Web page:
October 2016: Customer meltdowns and the 5-minute recovery plan
The van with the new cables didn't arrive, the report is riddled with errors, the project is delayed by a month, the shoes are the wrong colour (all two hundred pairs of them), the refund hasn't gone through. All we want to do is to fix the problem, to stop the shouting, to make the whole thing go away - quickly.
Feelings are catching
Anyone who has had to face a disappointed or angry client, whether they are internal or external, will know that witnessing someone being unhappy is very uncomfortable. And so it is no wonder that our first urge is to change the manifestation of displeasure. Deep down we think that if we can change their behaviour then we can make everything go back to normal. And we so want to because when someone is having negative feelings in front of us we catch them like a cold. We also quickly become intellectually disabled - incapable of being clever, of thinking on our feet, of even being ourselves. So we plunge headlong into fixing mode, trying desperately to repair the outward signs in the futile hope that it will fix the internal carnage.
Your experience will tell you otherwise. You will already know that trying to pacify someone with advice, solutions and kind words works about as well as petrol in putting out the fire. What we must do instead is to understand and to prove that we have done so.
The first 5 minutes - putting out the fire
If we think of 'the fire' as the part of the problem that is purely emotional, our first reactions will determine how quickly we can succeed in putting it out so that everyone involved can focus on the solution and beyond. Speed of response is important. I think it shows we care and that the person's problem has jumped to the top of our agenda. For obvious reasons, the more people in your team who know how to do this the better! As soon as you can get in front of the client/customer/colleague/boss here are the only three things you need to do. Everything else is a bonus...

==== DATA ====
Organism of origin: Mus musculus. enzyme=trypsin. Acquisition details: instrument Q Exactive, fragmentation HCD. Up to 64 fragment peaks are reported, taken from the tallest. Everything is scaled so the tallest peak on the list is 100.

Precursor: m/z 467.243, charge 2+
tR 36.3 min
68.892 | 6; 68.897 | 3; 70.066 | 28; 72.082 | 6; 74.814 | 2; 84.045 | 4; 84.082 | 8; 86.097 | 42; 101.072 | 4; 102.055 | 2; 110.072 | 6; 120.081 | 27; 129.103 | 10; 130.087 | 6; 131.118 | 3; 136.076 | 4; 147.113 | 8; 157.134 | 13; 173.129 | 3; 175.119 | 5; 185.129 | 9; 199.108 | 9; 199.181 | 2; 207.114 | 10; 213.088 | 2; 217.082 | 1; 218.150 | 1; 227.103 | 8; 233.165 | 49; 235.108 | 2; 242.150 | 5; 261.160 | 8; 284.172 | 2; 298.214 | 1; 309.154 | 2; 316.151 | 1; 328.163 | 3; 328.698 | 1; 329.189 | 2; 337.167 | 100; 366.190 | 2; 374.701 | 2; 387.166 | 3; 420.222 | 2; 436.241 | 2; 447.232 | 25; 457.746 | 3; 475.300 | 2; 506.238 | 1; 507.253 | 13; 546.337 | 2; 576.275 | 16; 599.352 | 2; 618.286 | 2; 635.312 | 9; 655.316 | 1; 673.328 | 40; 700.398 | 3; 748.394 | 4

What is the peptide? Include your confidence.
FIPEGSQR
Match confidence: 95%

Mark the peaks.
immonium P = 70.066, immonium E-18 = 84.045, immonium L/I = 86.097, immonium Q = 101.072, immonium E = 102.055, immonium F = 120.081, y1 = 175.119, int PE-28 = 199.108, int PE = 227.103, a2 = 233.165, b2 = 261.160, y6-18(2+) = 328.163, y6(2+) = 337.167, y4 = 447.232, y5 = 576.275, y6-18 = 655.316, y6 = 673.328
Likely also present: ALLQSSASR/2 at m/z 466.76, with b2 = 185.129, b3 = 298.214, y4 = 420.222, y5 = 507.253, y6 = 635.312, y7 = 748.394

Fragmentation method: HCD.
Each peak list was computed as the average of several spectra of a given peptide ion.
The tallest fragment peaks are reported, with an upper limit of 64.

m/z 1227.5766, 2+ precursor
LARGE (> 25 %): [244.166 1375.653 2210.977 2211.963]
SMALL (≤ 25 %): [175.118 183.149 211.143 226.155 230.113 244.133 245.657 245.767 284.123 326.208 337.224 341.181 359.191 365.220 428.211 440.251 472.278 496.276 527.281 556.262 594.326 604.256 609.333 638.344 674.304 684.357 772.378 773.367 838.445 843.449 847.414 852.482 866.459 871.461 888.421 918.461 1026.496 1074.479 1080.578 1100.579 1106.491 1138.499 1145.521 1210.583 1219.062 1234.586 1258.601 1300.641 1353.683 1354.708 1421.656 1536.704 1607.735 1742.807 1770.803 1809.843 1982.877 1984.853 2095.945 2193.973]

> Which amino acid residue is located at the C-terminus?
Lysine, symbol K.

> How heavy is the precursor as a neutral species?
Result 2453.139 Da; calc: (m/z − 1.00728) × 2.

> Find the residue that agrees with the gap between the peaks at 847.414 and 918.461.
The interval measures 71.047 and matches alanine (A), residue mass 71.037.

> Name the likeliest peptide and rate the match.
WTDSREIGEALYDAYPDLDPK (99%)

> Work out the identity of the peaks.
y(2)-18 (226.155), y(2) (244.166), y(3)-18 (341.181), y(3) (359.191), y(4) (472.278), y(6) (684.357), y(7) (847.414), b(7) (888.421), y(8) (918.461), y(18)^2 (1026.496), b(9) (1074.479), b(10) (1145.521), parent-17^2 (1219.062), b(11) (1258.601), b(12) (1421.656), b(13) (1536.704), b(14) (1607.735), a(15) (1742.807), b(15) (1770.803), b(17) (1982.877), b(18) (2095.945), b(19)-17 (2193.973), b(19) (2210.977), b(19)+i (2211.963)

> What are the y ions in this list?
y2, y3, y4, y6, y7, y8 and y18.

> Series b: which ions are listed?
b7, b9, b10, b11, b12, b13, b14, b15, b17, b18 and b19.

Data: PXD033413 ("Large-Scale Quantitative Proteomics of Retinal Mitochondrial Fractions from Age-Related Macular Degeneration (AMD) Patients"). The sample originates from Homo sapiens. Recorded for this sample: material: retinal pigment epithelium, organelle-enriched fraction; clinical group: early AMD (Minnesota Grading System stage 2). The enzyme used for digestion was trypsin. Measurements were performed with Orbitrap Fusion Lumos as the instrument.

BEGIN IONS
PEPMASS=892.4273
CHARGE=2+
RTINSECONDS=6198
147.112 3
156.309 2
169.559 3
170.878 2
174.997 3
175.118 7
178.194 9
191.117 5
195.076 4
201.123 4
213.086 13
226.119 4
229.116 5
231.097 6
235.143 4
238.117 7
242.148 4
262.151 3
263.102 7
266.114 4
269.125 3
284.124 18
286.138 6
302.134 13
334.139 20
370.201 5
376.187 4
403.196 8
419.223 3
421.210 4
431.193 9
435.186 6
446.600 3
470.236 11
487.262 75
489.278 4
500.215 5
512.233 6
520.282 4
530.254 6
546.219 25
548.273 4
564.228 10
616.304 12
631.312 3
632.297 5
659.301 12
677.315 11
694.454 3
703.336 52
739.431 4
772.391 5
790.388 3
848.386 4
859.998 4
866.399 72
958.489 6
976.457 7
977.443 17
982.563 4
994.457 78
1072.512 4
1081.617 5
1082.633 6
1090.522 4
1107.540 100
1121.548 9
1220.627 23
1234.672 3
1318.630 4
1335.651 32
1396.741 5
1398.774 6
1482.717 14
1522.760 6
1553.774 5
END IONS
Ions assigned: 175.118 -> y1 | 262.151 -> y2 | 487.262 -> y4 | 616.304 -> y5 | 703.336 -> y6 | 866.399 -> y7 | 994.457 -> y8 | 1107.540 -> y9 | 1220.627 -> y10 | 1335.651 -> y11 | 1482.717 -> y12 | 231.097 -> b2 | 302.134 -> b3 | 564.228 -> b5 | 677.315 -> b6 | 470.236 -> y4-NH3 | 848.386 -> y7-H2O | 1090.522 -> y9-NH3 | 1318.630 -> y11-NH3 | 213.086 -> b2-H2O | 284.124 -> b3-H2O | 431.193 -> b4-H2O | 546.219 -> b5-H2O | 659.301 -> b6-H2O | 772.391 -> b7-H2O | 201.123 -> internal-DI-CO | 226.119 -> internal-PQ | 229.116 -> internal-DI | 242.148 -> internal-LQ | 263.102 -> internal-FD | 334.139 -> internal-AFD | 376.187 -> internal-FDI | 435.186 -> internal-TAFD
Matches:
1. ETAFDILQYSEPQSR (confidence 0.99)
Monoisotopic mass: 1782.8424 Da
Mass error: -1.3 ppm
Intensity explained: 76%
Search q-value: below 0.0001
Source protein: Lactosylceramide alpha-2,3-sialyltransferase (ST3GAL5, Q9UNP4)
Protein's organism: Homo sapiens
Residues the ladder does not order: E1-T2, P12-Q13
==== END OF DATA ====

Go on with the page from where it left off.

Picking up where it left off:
Listen hard. Reflect back what they seem to be feeling and what that feeling is about. Do it repeatedly until they show you that they are ready to move on. It may take two minutes. It may take twenty.
This is how it sounds... just fill in the details of your own particular catastrophe. But whatever they are keep them as brief and specific as you see here - Tweeting length:
You are obviously very annoyed with us for promising something and then not delivering it...
You sound especially annoyed by the fact that we haven't kept in touch on the case...
It sounds like you feel the most let down by the fact that we promised one thing and then just failed to deliver without giving you any warning...
They will still be keenly interested in their own story. Not in your frustrations with your own systems. Lengthy explanations of 'what happened' mostly sound like excuses or a plea in mitigation. Remove that possibility by focusing on them and the problem that the situation has created for them. Concentrate your mind and words on clarifying the biggest negative consequence for them.
...if you must.
Apologies work well when they are meant rather than when they are based on fear and subjugation. We can only mean our apology when we can understand what harm we have created. And we can only really grasp that when we have listened and colluded with the client to come up with a solution that they are pleased with. Our client can only really absorb our apology when they are feeling OK enough to see that we are feeling OK enough again to be saying it from a point of regret rather than one of fear.